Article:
had shown his work in Lincoln, came in the Fall of 1953.    Doris

Lee was there for one weekend (her works shown and purchased back

in Lincoln), and sculptor, William Zorach (his “Victory” was

given a place of honor in the N.A.A's 1946 show) came in 1954.

Because I especially loved that art form, Dwight gave me the book

Zorach wrote on sculpture when he visited us in Cheyenne.

    In his notes, Dwight mentions that he changed the

Acquisitions Committee into the Exhibitions-Acquisitions

Committee, and that the “School Committee and Social Committee

were the most active at first. . Additions to the permanent

collection for the Edmundson Collection included Calder's mobile

(‘Black Spread’); and for the Coffin Collection, the Goya, ‘Don

Manuel Garcia de la Prada,’ the transparency of which was passed

around after Truby's funeral; Courbet's ‘The Valley of the Loue,’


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Daumier's ‘The Reader,’ Prendergast's ‘Head’ Sculpture; Rodin's

‘Honore de Balzac,’ and ‘Torso’ by Mailol.”

       Upon his return to New York after Truby's death, John wrote

to Dwight about the “ultimatum” Dwight gave to the trustees of

the art center.    “I know it had to be done, and I hope it

produces some results soon.    Laying it on the line was the only

way.    I would be interested to hear what some of the reactions

were, of course, some of the ‘taking it more easy’ will have to

be initiated by you.    I suppose some changes of habit patterns

and easing up are in order, and now would seem as good a time as

any to do it.”    Truby had been concerned about Dwight's workload,

and without her support, it was very difficult for him to keep up

the pace.

       John continued, “Saturday, Mrs. Navas took me to lunch and

to her ‘Landmark’ show at Wildenstein, (sponsored by American

Fed.) - very interesting, though motley.    I had never appreciated

fully what a truly sympathetic person she is.    We went later to

Downtown Gallery (bad Paul Burlin show) - where everyone was

kind, and solicitous about you.     Then stopped at Antoinette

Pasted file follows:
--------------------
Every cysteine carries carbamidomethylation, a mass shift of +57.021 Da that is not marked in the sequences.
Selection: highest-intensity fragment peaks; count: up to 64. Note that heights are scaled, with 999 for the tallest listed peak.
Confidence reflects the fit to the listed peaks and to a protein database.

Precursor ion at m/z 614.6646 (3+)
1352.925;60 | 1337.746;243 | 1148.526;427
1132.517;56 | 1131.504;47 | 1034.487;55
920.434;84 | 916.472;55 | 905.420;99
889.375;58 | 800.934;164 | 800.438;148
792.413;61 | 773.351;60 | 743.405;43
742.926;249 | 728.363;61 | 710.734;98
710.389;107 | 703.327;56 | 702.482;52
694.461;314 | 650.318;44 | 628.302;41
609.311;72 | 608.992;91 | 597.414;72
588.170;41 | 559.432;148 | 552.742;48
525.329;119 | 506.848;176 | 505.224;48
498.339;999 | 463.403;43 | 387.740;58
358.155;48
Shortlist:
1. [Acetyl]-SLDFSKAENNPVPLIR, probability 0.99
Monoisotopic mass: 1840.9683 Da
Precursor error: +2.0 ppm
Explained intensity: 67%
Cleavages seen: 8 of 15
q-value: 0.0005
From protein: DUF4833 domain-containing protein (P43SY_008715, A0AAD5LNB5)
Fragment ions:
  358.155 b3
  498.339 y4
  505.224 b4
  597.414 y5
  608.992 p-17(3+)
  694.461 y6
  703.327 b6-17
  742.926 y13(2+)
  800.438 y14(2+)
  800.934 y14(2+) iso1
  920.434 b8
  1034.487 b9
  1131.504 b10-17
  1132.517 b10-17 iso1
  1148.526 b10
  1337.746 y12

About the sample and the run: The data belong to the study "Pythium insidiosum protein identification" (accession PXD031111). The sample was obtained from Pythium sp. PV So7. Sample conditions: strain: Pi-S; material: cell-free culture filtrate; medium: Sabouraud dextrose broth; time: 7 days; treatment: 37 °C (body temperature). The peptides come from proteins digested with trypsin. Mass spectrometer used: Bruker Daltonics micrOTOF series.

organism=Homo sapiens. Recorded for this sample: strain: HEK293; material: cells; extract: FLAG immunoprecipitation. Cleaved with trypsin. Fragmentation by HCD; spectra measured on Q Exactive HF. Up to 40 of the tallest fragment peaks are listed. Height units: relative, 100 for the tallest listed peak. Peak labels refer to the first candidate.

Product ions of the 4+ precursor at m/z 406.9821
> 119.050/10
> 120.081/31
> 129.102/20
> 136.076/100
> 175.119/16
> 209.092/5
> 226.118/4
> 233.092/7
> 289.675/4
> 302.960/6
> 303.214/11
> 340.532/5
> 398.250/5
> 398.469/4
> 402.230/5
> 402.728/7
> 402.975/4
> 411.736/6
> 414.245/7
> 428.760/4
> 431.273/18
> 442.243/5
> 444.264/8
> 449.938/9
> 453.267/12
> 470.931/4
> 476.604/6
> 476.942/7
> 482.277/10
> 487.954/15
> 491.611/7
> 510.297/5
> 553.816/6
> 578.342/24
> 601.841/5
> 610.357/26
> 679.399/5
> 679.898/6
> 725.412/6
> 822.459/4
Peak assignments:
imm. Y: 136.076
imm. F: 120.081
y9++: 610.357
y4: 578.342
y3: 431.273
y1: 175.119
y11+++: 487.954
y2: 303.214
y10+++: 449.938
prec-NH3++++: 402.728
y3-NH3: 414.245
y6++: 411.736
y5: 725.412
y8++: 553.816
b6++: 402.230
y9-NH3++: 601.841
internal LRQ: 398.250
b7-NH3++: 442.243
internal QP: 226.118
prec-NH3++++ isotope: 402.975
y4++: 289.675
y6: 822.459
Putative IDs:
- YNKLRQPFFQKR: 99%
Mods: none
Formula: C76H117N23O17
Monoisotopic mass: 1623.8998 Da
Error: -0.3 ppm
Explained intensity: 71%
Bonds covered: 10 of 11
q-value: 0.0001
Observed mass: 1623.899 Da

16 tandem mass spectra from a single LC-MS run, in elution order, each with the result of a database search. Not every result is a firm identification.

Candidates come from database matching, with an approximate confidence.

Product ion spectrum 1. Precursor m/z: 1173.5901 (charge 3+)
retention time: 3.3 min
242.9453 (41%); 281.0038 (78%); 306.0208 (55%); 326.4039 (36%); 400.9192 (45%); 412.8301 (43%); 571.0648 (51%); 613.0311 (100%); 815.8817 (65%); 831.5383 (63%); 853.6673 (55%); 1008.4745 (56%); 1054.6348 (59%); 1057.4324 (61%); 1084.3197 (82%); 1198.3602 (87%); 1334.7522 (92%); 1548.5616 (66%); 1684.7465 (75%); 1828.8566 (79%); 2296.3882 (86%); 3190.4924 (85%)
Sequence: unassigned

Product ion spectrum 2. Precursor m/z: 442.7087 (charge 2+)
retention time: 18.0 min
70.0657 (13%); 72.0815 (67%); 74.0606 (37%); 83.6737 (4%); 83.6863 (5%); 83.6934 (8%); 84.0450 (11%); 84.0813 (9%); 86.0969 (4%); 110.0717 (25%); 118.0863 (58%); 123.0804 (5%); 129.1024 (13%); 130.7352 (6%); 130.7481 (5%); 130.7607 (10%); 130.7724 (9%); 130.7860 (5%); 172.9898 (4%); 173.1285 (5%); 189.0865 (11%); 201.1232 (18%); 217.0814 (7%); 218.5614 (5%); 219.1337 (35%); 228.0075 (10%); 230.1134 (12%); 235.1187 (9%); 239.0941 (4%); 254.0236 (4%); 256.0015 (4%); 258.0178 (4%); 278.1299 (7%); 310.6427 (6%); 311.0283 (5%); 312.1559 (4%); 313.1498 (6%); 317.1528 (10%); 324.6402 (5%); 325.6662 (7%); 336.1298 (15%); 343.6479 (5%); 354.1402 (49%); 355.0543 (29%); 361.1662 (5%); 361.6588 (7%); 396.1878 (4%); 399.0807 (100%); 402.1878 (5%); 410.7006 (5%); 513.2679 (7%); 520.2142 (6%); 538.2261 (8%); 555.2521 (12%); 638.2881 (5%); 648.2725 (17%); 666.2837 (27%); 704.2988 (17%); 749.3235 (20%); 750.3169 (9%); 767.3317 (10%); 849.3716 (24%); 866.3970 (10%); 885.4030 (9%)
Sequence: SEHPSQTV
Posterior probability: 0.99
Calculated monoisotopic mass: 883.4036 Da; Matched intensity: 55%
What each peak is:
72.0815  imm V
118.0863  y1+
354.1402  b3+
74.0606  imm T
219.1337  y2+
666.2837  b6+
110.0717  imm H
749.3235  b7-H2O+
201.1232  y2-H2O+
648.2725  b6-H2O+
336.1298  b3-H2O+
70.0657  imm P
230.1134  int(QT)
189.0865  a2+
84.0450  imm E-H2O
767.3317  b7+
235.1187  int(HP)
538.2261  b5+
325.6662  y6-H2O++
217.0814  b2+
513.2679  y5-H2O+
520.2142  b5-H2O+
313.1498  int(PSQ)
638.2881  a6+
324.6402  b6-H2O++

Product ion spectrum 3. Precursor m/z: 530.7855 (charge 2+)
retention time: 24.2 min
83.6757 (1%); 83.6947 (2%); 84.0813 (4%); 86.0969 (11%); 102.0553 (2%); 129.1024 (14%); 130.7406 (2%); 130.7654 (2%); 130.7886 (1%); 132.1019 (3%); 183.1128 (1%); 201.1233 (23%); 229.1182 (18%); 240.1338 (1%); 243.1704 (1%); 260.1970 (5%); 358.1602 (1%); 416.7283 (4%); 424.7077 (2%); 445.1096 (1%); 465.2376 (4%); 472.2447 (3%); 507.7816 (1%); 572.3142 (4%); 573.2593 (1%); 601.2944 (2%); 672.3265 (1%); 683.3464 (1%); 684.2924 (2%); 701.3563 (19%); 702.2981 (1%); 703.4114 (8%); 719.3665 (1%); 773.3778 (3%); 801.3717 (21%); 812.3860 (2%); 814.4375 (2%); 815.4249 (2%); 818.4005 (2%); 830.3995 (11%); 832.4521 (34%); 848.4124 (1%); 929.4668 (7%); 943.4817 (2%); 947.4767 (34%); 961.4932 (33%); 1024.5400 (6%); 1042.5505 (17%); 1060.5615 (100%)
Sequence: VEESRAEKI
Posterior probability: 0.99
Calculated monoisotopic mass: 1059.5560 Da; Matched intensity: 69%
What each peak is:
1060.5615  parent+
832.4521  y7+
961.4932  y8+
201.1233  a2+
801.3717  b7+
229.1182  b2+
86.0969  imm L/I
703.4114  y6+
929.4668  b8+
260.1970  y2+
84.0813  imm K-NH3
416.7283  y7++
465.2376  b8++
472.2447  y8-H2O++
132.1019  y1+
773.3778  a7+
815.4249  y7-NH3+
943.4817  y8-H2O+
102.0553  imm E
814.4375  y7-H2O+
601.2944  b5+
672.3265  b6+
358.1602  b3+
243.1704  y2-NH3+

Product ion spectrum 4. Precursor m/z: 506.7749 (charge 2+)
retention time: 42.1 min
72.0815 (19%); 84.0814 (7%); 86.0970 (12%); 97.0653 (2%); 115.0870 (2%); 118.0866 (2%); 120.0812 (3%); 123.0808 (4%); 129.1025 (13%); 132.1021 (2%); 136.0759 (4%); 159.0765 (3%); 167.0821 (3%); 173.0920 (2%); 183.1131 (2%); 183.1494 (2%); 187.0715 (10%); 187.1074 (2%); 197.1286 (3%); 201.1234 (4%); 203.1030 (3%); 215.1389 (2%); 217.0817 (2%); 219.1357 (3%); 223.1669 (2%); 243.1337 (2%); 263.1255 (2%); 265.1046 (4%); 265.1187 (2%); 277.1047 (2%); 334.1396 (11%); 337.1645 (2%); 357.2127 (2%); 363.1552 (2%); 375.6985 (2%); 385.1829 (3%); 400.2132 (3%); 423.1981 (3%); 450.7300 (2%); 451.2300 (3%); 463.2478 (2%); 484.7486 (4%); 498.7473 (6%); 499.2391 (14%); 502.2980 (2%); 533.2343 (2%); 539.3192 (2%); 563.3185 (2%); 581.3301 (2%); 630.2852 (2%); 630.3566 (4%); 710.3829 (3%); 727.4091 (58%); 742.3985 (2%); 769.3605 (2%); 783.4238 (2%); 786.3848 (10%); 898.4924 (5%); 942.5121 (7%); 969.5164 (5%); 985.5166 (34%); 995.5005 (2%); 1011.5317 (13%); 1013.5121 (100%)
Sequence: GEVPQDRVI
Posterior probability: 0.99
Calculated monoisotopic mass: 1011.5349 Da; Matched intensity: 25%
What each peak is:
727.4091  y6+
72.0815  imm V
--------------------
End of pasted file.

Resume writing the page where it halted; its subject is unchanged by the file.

Kraushaar's.    I had a brief talk with her about the picture

business and planning to see her this Saturday with some black

and white photos for a start.    She thought your suggestions about

Willard and Borgenicht Galleries good.     Thought Kodachromes a

good idea. . she thought not over ten or 15 Kodachromes.”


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      “Last night Maynard had me to supper of broiled lamb chops

and scrumptious ice cream, and later a recital at Town Hall of

baroque organ and chamber music group of the Bach Society.

Wonderful evening.   He seems fine, and has offered to help find

me a room. . The job is going fairly easily.     It is really a

racket.   They seem to want to keep me on the design end of it,

so, so far I have sat around and doodled a bedroom full of Penn.

Dutch floral patterns and a bathroom full of semi-stylized

mermaids, sea shells, fishes and bubbles. . I am still at the Y.

Don't understand how M. (Minna) Citron was told I had moved. . By

the way, I heard from Mrs. Navas that McBeth (Gallery) is folding

up.   Don't know what Mrs. Lewis is going to do.    Love, John.”

      John's Easter in New York was busy.    “Weds. night to the

Roualt show with Roger (Crossgrove).   Lots of mink and mothballs

and hard to see the paintings, but it is a stupendous show.        E.G.

Robinson Collection also on display there now.     Thursday Ruthie

(UNL artist classmate) and I managed to get tickets to a B. (Bea)

Lily show, which we enjoyed immensely.      We have been singing what

we can remember of the songs ever since.     Tonight we are seeing

‘The Children's Hour’ all of which is knocking holes in the old

budget, but it's worth it.   This noon I met the Milligans and

some of their friends at the office to watch the Easter parade.

His office is on the 4th floor of the building across 5th Ave.

from St. Patrick's cathedral.   Quite a spot!    And it was a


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beautiful soft day here, too.”    Dwight often spent Easters with